The aims of the current study were to (1) describe the behaviour change content of staff training across the four provider organisations delivering the NHS-DPP, (2) evaluate fidelity of BCT training to the four providers’ intervention plans, and (3) describe the depth of BCT training and the delivery style of staff training. This paper provides a unique and comprehensive evaluation of the fidelity of BCTs that staff were trained to deliver in the NHS-DPP compared to providers’ intervention plans.


Design and Participants

An observational study comparing the mandatory staff training from each of the four NHS-DPP providers to those providers’ intervention plans. The four NHS-DPP providers were commercial organisations who each secured contracts to deliver the NHS-DPP in localities across England in 2018–2019.

Trainers were employed by each of the four providers or the intervention developers and delivered the training to newly appointed facilitators employed by each of the providers via face-to-face group training courses. Trainee facilitators were required to attend mandatory training courses on the group delivery of the NHS-DPP as part of their induction to the job role before they were allocated their own groups to deliver in the field. The appointed trainee facilitators were not health professionals, but they came from backgrounds including nutrition, personal training and public health.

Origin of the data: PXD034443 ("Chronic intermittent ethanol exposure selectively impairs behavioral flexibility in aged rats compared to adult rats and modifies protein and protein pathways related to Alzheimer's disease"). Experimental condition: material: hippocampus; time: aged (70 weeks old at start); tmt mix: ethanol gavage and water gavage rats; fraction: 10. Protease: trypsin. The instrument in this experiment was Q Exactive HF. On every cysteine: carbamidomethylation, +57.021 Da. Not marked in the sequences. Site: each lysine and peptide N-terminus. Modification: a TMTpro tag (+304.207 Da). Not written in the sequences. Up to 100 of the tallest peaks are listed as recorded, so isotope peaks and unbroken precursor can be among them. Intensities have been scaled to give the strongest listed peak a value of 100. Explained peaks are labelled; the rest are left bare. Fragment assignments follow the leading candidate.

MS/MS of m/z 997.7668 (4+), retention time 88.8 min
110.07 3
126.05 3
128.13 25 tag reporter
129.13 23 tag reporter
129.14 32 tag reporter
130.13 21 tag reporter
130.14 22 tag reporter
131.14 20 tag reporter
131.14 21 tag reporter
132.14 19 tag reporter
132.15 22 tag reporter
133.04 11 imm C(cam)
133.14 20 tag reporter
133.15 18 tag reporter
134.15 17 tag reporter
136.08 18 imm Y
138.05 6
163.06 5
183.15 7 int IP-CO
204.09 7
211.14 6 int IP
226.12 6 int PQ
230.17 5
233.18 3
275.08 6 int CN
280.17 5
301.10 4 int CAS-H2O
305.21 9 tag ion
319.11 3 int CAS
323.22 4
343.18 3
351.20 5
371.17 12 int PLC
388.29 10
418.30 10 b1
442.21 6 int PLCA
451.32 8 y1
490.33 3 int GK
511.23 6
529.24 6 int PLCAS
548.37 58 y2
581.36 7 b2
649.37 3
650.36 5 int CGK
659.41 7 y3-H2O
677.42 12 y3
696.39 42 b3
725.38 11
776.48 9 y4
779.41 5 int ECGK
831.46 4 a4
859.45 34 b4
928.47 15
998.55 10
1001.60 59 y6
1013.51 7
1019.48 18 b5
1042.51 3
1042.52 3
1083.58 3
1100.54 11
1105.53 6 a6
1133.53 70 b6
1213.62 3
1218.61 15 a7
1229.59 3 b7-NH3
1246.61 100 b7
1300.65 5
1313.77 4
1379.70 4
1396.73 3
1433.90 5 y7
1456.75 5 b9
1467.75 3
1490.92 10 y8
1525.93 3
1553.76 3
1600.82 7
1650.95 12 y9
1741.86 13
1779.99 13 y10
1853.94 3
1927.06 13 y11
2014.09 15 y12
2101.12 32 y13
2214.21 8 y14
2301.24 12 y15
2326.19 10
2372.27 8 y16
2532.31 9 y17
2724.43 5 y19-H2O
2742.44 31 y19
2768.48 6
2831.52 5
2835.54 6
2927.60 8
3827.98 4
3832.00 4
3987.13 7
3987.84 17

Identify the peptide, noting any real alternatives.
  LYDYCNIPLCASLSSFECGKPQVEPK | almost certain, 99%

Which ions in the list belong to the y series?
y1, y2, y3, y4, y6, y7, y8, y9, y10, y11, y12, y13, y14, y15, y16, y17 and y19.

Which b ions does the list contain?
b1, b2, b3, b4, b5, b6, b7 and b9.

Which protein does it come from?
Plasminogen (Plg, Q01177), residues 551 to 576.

Researchers attended one set of mandatory staff training for each of the four providers between February and December 2018. The training sampled was based on the timing of training of each NHS-DPP provider who were recruiting new staff and delivering staff training at the time of the evaluation (2018–2019). The four provider training courses were observed in four different geographical areas. Written informed consent was obtained from participants prior to the training session starting and prior to researchers turning on the audio-recorder. Participants consented to researchers taking notes on the content of the training sessions.

An audio-recorder was placed next to the trainer at the front of the room to capture all training content, including BCTs, delivered during the training sessions, and a new file was used for each 30–120-min session throughout the day.